Ronin is the Japanese word used for Samurai without a master. In this case, the Ronin are outcast specialists of every kind, whose services are available to everyone - for money. Dierdre (undoubtedly from Ireland) hires several Ronin to form a team in order to retrieve an important suitcase from a man who is about to sell it to the Russians. After the mission has been completed successfully, the suitcase immediately gets switched by a member of the team who seems to work into his own pocket. The complex net of everyone tricking everyone begins to surface slowly, and deadly... Written by
Julian Reischl <email@example.com>
When Gregor is standing in the pub looking for the two Russians near the arena, he looks through a camera to spot them. When we look through his lens, we first see them from below the viewpoint & far away. Then we see them again, through the lens above the viewpoint and closer, as if Gregor has changed positions and is now below the Russians. Yet we see that he has not changed locations in the following shot, he is still in the pub. See more »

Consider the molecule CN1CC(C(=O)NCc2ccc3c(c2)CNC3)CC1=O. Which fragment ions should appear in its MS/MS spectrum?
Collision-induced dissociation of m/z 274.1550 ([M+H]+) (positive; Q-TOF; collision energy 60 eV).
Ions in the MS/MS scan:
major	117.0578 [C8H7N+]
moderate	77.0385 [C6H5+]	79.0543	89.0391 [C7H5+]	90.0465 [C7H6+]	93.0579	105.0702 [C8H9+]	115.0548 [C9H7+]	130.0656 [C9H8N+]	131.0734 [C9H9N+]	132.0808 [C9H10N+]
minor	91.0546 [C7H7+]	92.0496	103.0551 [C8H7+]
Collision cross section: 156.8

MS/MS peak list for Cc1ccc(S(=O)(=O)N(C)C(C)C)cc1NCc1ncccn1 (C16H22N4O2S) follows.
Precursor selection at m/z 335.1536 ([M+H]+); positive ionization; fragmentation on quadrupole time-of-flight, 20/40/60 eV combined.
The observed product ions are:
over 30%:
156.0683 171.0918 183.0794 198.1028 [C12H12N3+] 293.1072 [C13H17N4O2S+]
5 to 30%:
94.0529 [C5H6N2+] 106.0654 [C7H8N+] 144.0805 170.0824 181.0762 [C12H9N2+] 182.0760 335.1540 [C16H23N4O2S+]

"Ronin" is one of those rare action films like "The French Connection" and "To Live and Die in L.A." that will keep a viewer watching from beginning to end. The performances in this movie are nothing short of superb and terrific. All of the key characters deserve a lot of credit, ranging from De Niro, Reno, McElhrone, Pryce, Skarsgard, and especially, Michael Lonsdale, who fills in the missing link with such detail and looks like he made the little samurai action figures with extreme care. The best scene of the film isn't the shootouts or car chases, it's the conservation that Sam (De Niro) and Jean-Pierre (Lonsdale) have over the Ronin myth. I'll have to admit that "Ronin" is the first film that I have seen was made by the crafty veteran director John Frankenheimer ("Grand Prix", "The Manchurian Candidate"). If you haven't seen "Ronin", go to a video store and rent the movie now.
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